I believe that Iranian companies participating in this year’s CIIE will be warmly welcomed with the world-famous Persian carpets, saffron, handicrafts and etc…The Iran Country Exhibition High-Tech Pavilion will open a new window for China and other countries as well to perceive and further understand Iran’s technological strength and advanced products with its featured products in the fields of IT, energy, environment, nano, biology and health. As an important hub along the Silk Road , Iran’s voice and view will be heard at HIEF and spread to the rest of the world.

Here, I wish CIIE a gorgeous chorus of the integrated world economy and having a long-lasting profound impact of the world.

From our partner Tehran Times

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Modi’s India a flawed partner for post-Brexit Britain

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With just two weeks to go until Britain is scheduled to exit the European Union, Boris Johnson and his ministers are understandably focused on the last-minute dash to formulate a workable Brexit deal with the EU. Once this moment has passed, however, either Johnson or whoever replaces him as PM will come under intense pressure to deliver the trade deals Brexit side supporters have so talked up since 2016.

One such envisaged deal is with India. Seven decades after securing independence from Britain’s colonial empire, New Delhi has the world’s seventh-largest economy and one of its fastest growth rates. The prospect of deeper trade ties with Asia’s third-largest economy has been a major feature of the pitch for a “Global Britain” that extends the UK’s reach beyond the continent, and Johnson himself made a big thing of expanding economic ties with India while campaigning to become PM.

Unfortunately, any plans to kickstart trade agreements with India will run into problems, and not just over immigration and visa issues. India is on the verge of a serious economic downturn, hit by job losses and decreasing levels of foreign investment. With growth slowing down, Indian PM Narendra Modi has fallen back on his aggressive brand of Hindu nationalism to galvanise public support, a gambit that has most recently resulted in his government’s controversial move to strip automony from Kashmir.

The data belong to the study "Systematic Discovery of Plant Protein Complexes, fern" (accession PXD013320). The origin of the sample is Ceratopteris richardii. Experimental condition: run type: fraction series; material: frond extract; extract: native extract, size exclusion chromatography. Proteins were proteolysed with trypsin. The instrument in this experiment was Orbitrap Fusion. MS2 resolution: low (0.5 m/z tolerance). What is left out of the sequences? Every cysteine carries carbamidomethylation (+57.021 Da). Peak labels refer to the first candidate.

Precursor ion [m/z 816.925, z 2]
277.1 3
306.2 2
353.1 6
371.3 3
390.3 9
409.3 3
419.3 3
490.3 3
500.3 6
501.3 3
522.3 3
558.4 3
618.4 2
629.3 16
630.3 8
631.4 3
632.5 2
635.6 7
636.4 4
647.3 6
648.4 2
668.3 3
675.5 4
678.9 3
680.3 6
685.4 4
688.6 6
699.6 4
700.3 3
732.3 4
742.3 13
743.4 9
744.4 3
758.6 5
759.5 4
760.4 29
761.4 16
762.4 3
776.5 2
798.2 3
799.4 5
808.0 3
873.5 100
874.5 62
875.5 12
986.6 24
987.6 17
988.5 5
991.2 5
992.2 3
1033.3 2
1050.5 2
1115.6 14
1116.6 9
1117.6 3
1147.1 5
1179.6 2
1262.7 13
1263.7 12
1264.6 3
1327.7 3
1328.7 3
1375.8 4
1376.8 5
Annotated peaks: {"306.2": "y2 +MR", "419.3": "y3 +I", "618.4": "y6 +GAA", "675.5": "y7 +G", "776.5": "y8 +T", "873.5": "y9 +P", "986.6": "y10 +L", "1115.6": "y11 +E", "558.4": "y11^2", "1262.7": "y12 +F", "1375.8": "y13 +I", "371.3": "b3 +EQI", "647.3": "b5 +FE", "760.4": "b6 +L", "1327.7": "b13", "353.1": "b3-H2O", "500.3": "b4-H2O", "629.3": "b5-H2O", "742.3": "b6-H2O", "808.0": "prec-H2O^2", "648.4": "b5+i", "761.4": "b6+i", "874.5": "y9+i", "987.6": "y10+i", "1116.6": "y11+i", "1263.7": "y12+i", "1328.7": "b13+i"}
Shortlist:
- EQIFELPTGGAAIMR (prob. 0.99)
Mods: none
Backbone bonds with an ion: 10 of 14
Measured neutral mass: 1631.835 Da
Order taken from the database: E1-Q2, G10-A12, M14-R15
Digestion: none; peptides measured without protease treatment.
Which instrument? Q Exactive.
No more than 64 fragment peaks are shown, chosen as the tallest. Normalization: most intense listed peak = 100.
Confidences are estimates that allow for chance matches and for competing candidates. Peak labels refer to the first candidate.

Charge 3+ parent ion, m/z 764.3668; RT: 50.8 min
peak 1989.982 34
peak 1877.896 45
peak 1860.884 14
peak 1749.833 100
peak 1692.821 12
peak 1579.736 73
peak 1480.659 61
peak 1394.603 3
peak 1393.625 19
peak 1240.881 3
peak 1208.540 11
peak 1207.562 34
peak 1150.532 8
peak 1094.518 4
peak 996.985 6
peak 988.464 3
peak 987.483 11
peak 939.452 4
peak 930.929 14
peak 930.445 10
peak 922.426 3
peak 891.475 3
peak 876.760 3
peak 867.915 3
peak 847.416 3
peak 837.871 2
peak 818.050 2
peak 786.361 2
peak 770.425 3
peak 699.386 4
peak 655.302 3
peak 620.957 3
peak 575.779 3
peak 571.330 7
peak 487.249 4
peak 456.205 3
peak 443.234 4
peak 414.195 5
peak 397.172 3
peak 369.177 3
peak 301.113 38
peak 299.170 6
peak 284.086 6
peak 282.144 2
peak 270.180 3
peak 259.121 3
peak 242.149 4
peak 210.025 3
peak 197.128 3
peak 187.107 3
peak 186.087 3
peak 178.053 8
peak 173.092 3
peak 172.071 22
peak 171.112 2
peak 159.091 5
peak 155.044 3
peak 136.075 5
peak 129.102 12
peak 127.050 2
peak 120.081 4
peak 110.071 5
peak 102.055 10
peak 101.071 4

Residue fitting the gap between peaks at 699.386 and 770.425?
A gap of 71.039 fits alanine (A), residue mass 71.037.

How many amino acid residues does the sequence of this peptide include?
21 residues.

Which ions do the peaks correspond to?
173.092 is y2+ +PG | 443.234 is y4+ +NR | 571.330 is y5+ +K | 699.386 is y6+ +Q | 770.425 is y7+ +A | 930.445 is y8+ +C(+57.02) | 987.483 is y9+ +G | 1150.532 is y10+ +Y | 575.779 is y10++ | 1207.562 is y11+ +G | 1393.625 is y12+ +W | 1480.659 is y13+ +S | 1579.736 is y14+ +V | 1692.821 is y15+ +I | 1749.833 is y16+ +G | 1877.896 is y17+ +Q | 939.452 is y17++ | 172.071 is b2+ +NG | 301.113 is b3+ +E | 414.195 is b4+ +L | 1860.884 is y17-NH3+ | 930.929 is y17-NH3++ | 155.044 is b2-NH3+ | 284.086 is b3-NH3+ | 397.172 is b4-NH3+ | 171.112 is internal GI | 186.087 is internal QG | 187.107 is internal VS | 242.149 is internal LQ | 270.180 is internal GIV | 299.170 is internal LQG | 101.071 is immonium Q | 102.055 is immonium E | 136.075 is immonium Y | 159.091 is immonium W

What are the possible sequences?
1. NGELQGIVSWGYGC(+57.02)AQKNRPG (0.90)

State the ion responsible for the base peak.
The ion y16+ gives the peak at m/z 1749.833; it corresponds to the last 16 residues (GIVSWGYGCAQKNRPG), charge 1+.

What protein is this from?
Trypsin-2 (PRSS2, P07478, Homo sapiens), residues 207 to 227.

Bad time for a UK-India trade deal

Whereas only a few years ago India was held up as one of the world’s fastest growing economies and an enticing prospect for global trade and investment, Moody’s new projection of a 5.8% growth rate represents a danger to Narendra Modi’s promise of a $5 trillion economy. Recently released figures show India’s GDP growth falling for the fifth successive quarter, to a six-year low of 5.2%.

India’s economic woes are reflected in patterns of foreign investment. Around $45 billion has been invested in India from abroad over the last 6 years. The downturn in the country’s economic fortunes has seen a record $4.5 billion of shares sold by foreign investors since June this year. These economic problems are linked to Modi’s failure to carry through on economic reforms promised when he came to power in 2014, when a number of structural problems were seen as inhibiting external trade relationships.

India currently has over 1,000 business regulations and more than 3,000 filing requirements, as well as differing standards for social, environmental and human rights. These have been sticking points in the moribund trade deal negotiations between India and the EU, and Brexit advocates have not explained how they plan to overcome these hurdles.

Hostility to foreign companies

Structural issues are only part of the problem. Another key concern is the Indian government’s adversarial attitude towards foreign investors. Despite Modi’s promises to make India an attractive place to do business, his government has continued protectionist policies that throttle the country’s ability to attract outside capital.

One issue is retrospective taxation. Under Modi’s predecessor, Manmohan Singh, several British and international firms were hit with sizeable, legally dubious tax bills by the Indian government. Modi came to power on a promise of ending retrospective tax bills being imposed on overseas companies, and yet British firms such as Vodafone and Cairn Energy still find themselves pursued through the courts for back-dated tax bills, despite the protections they should enjoy under the bilateral investment treaty between India and the UK.

Vodafone’s case involved its 2007 acquisition of a stake in cellular carrier Hutchinson Essar. While the deal did not take place in India, New Delhi determined Vodafone still owed $5 billion in taxes on the overseas transaction. After the Indian Supreme Court dismissed the claim in 2012, India’s previous government introduced a new law to tax transactions of this nature that retroactively applied to cases going back to 1962. Modi attacked this “tax terrorism” at the time, but his government has continued its dogged pursuit of Vodafone in the courts.

Cairn Energy has faced an equally arduous struggle with the Indian Ministry of Finance, which in 2014 blocked the British firm from selling its 10% stake in Cairn India and subsequently demanded $1.6 billion in taxes. Indian officials used the 2012 law to justify their actions, violating the bilateral investment treaty and breaking one of Modi’s own campaign promises in the process.

Immigration laws a further sticking point